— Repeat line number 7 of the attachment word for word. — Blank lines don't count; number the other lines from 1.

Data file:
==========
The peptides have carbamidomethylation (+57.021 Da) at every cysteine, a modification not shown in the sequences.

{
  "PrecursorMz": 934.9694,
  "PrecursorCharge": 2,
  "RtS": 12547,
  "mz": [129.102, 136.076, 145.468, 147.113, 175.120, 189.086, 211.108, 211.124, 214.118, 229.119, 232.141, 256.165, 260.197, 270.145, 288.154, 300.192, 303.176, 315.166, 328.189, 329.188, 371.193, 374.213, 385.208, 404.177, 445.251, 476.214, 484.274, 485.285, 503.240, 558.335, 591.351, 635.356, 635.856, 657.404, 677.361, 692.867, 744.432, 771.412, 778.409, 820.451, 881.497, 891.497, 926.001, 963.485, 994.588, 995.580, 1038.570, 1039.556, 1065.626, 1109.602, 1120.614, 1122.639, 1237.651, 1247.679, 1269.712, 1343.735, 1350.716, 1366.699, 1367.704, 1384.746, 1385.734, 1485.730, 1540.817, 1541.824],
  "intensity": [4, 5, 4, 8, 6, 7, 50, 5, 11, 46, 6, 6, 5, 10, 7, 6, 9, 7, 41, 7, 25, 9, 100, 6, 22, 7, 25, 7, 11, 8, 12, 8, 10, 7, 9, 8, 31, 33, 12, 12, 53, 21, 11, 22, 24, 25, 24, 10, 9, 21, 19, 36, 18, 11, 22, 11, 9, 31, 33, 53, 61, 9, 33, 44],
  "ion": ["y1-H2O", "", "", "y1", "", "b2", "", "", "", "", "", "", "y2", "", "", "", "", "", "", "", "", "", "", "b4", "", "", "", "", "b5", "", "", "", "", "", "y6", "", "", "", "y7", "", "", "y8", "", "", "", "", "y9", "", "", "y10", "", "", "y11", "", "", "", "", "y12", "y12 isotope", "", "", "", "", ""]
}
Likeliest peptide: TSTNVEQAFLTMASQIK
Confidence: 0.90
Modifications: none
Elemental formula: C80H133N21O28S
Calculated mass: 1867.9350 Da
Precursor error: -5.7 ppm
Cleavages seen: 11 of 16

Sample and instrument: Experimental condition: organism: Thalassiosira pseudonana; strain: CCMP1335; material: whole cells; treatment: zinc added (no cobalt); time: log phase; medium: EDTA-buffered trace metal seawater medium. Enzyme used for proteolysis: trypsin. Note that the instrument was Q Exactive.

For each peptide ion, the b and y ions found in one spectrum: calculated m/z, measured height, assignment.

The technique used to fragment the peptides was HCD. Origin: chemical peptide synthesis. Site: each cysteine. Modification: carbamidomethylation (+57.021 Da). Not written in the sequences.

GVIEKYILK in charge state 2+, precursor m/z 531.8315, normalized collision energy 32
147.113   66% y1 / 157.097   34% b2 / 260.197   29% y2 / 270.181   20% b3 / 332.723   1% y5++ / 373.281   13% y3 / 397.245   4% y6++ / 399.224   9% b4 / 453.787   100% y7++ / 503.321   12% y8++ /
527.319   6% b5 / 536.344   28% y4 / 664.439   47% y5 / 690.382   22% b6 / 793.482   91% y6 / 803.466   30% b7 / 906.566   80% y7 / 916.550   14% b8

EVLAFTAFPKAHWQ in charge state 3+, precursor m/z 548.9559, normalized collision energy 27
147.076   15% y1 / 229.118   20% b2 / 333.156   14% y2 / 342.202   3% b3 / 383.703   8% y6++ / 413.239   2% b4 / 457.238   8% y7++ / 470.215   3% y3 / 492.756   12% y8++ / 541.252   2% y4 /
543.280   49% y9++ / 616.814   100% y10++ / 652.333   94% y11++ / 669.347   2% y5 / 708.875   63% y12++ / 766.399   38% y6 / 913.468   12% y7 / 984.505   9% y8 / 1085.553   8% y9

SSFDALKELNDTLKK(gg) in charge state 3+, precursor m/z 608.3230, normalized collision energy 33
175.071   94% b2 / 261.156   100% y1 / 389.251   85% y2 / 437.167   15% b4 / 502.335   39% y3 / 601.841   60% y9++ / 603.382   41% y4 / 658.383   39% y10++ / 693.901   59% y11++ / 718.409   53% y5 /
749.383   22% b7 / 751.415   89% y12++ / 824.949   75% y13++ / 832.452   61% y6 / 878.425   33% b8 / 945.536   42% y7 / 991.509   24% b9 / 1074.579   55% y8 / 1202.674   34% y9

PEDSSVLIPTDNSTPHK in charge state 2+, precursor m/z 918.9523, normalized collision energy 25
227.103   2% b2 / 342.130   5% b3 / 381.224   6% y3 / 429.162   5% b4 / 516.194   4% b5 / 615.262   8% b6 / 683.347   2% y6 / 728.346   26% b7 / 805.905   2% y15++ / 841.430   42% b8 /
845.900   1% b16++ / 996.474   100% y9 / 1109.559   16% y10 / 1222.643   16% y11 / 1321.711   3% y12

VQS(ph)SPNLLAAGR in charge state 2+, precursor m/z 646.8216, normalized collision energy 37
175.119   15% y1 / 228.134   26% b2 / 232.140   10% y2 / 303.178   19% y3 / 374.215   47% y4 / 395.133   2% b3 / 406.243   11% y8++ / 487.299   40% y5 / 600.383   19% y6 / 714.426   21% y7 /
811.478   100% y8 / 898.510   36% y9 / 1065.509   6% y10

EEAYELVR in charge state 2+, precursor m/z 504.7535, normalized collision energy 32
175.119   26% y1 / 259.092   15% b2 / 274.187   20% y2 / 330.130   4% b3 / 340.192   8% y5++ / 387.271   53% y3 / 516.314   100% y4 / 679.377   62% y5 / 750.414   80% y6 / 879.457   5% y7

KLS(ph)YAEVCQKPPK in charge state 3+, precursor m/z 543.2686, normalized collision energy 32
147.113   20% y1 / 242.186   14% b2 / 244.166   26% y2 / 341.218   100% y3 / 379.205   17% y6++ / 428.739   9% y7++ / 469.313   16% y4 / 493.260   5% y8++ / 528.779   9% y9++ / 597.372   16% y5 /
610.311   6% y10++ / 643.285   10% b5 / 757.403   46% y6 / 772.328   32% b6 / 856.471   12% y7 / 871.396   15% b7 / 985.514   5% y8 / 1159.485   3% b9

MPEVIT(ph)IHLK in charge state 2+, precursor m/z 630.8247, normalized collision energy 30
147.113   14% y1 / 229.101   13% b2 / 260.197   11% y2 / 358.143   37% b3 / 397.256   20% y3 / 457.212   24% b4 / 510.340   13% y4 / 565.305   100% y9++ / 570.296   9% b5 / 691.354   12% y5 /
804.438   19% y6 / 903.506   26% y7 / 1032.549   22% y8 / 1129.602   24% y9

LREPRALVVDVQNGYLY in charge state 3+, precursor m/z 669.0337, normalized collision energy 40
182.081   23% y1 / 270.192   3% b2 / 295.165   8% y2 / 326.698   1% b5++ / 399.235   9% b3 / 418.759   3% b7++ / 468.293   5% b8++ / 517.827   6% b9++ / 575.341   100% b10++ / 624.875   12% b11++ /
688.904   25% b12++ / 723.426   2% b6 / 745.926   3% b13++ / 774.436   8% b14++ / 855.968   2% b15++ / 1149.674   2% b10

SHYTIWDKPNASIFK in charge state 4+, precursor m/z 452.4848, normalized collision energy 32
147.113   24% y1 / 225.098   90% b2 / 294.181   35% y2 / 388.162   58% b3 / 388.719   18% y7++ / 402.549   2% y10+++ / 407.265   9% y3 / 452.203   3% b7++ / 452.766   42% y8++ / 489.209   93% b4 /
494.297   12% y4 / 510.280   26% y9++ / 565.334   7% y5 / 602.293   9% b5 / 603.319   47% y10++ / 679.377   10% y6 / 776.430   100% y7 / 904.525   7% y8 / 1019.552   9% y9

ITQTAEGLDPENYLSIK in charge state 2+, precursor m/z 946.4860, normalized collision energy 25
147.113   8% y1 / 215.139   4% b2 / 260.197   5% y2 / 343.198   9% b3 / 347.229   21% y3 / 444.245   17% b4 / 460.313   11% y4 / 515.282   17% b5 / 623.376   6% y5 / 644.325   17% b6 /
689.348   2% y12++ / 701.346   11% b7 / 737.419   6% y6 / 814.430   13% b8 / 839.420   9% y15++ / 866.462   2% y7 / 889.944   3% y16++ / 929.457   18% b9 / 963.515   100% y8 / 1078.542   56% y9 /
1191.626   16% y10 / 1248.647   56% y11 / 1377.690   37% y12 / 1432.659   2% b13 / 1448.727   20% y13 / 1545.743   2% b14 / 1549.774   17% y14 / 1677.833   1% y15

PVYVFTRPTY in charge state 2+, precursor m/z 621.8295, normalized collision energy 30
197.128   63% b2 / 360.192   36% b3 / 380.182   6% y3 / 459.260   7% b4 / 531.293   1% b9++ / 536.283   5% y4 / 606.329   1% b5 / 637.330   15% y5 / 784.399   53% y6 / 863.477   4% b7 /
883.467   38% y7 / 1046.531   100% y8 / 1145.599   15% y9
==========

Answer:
  "intensity": [4, 5, 4, 8, 6, 7, 50, 5, 11, 46, 6, 6, 5, 10, 7, 6, 9, 7, 41, 7, 25, 9, 100, 6, 22, 7, 25, 7, 11, 8, 12, 8, 10, 7, 9, 8, 31, 33, 12, 12, 53, 21, 11, 22, 24, 25, 24, 10, 9, 21, 19, 36, 18, 11, 22, 11, 9, 31, 33, 53, 61, 9, 33, 44],